The relationship of race/ethnicity with outcomes of umbilical cord blood transplantation (UCBT) is not well known. We analyzed the association between race/ethnicity and outcomes of unrelated single UCBT for leukemia and myelodysplastic syndromes. Our retrospective cohort study consisted of 885 adults and children (612 whites, 145 blacks, and 128 Hispanics) who received unrelated single UCBT for leukemia and myelodysplastic syndromes between 1995 and 2006 and were reported to the Center for International Blood and Marrow Transplant Research. A 5-6/6 HLA-matched unit with a total nucleated cell count infused of â‰¥2.5 Ã— 10(7)/kg was given to 40% white and 42% Hispanic, but only 21% black patients. Overall survival at 2 years was 44% for whites, 34% for blacks, and 46% for Hispanics (P = .008). In multivariate analysis adjusting for patient, disease, and treatment factors (including HLA match and cell dose), blacks had inferior overall survival (relative risk of death, 1.31; P = .02), whereas overall survival of Hispanics was similar (relative risk, 1.03; P = .81) to that of whites. For all patients, younger age, early-stage disease, use of units with higher cell dose, and performance status â‰¥80 were independent predictors of improved survival. Black patients and white patients infused with well-matched cords had comparable survival; similarly, black and white patients receiving units with adequate cell dose had similar survival. These results suggest that blacks have inferior survival to whites after single UCBT, but outcomes are improved when units with a higher cell dose are used.Copyright Â© 2012 American Society for Blood and Marrow Transplantation. Published by Elsevier Inc. All rights reserved.
Pediatric dosing of rituximab revisited: serum concentrations in opsoclonus-myoclonus syndrome. - Journal of pediatric hematology/oncology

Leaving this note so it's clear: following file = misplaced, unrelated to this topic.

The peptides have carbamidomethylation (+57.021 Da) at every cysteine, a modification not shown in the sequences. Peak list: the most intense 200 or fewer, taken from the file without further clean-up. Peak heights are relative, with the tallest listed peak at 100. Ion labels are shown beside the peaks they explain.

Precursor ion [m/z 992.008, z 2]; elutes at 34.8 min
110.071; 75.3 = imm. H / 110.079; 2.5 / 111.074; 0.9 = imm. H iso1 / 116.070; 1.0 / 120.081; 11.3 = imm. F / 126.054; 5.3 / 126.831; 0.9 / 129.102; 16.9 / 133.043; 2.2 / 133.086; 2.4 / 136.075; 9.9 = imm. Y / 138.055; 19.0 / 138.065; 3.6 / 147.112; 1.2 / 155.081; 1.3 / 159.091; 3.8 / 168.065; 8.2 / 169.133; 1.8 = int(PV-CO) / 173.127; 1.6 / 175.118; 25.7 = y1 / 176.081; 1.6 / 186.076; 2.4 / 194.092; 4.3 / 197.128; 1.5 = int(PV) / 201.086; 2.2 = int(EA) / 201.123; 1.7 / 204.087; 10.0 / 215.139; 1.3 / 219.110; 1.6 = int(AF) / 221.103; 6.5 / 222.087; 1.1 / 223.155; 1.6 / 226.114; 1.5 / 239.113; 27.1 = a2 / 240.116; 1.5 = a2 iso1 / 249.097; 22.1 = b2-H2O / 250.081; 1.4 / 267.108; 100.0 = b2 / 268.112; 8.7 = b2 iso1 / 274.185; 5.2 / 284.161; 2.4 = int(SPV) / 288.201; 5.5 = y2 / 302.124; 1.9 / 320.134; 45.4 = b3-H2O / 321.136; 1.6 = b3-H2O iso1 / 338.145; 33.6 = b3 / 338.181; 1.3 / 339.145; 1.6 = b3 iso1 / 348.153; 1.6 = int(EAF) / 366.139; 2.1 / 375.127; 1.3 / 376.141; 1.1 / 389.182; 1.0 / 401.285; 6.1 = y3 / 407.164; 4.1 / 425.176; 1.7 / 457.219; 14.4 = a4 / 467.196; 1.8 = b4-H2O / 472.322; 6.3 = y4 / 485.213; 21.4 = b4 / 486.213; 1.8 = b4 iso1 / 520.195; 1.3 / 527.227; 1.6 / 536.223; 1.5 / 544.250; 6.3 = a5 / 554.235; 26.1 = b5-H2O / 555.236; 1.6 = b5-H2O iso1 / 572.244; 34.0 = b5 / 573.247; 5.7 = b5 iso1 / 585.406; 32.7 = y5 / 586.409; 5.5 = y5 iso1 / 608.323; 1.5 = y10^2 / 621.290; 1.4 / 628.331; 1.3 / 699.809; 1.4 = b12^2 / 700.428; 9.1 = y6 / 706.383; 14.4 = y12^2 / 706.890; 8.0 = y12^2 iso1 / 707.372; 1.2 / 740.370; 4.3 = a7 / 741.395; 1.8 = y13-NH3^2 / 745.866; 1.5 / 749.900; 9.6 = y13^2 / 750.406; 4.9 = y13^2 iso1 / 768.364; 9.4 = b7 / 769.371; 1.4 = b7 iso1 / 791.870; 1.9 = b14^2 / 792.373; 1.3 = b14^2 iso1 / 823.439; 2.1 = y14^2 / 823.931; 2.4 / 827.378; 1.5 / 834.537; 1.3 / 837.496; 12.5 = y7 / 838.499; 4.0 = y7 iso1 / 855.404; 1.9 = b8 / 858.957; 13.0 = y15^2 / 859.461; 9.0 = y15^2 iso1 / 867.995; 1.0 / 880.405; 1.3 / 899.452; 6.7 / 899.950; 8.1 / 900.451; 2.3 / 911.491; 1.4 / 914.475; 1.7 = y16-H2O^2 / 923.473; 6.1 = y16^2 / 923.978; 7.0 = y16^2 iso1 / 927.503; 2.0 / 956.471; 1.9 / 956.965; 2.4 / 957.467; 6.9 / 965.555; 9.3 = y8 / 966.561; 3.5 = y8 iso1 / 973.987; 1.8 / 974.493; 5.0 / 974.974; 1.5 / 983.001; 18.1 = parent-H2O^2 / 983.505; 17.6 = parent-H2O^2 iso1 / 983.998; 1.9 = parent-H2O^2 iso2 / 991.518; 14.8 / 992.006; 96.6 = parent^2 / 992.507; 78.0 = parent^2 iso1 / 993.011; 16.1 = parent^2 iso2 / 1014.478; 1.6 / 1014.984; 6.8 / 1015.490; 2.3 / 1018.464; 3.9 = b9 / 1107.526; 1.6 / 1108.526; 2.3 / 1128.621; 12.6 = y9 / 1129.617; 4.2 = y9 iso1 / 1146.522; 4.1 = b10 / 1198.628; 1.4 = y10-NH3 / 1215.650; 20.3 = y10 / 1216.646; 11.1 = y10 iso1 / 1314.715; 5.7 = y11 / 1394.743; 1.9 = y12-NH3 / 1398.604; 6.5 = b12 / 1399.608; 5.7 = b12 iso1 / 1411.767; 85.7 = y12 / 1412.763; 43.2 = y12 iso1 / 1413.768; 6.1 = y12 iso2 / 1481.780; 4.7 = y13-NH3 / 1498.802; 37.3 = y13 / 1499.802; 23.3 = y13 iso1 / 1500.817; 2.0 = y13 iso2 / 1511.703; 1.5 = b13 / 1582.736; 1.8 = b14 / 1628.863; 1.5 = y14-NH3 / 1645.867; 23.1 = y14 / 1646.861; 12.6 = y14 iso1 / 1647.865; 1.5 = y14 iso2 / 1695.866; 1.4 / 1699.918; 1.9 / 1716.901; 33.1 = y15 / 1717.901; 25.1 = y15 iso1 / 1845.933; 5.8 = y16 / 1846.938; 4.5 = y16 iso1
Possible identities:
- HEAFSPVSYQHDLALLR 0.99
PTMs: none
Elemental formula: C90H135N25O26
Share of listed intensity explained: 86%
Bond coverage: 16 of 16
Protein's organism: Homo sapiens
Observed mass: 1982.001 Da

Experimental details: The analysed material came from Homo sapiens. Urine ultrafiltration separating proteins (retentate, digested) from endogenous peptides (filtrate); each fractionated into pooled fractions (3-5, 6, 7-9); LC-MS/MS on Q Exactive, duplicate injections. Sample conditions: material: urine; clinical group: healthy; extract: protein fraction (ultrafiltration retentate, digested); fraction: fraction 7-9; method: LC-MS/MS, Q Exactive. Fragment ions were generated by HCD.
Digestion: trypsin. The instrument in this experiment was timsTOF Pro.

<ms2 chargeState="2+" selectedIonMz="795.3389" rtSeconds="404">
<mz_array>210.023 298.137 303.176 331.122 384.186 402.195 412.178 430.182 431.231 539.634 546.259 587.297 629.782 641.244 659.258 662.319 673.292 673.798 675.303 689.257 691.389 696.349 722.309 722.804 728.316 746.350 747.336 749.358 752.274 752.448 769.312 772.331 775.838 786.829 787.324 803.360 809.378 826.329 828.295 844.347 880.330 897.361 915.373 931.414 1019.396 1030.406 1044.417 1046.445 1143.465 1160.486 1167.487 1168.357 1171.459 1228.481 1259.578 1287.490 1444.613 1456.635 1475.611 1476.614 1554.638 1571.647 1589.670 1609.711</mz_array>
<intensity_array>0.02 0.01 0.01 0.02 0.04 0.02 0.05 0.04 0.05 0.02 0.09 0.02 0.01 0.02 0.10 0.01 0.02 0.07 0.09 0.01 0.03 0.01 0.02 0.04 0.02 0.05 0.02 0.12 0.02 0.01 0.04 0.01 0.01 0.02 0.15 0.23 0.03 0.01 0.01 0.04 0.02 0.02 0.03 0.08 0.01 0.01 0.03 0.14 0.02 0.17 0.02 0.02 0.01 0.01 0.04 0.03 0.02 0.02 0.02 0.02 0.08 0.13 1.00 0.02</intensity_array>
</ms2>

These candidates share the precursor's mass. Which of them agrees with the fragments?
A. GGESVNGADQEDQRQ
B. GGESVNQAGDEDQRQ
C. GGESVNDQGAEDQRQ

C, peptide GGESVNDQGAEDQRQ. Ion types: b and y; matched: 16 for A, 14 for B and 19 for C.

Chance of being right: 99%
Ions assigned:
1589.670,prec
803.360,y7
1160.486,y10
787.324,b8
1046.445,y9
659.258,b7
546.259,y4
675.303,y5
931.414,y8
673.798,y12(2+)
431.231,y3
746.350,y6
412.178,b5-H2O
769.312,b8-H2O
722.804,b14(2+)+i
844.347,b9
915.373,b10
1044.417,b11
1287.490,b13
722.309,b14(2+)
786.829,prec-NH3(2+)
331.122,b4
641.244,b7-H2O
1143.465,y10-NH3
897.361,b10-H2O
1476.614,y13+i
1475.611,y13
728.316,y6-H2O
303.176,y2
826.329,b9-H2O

To longitudinally assess serum concentrations of rituximab, it was administered intravenously to 25 children with opsoclonus-myoclonus syndrome at 375 mg/m2 on each of 4 consecutive weeks with (Group I and II) or without (Group III) conventional immunotherapy. Serum rituximab levels, drawn before and after each infusion and at later intervals, were analyzed by enzyme-linked immunosorbent assay. Rituximab concentration increased stepwise with each infusion, dropping by the next infusion, thereby forming 4 discrete peaks (Cmax) and troughs (Cmin). It then fell precipitously to trace levels at 4 months. However, Cmax and Cmin curves differed significantly between groups. Compared with the youngest children (Group I), the oldest (Group III) had a 34% lower rituximab concentration at the fourth infusion, 45% less IgM depletion 1 month later, and received 20% less rituximab when the dose was recalculated as mg/kg. Serum IgM and rituximab levels were negatively correlated. Peak rituximab concentration did not correlate with adrenocorticotropic hormone dose. These results indicate that the degree of serum IgM depletion is a useful indicator for rituximab dose equivalency in children of different ages. They also suggest that pediatric rituximab dosing should be based on body weight, not surface area. (ClinicalTrials.gov NCT00244361).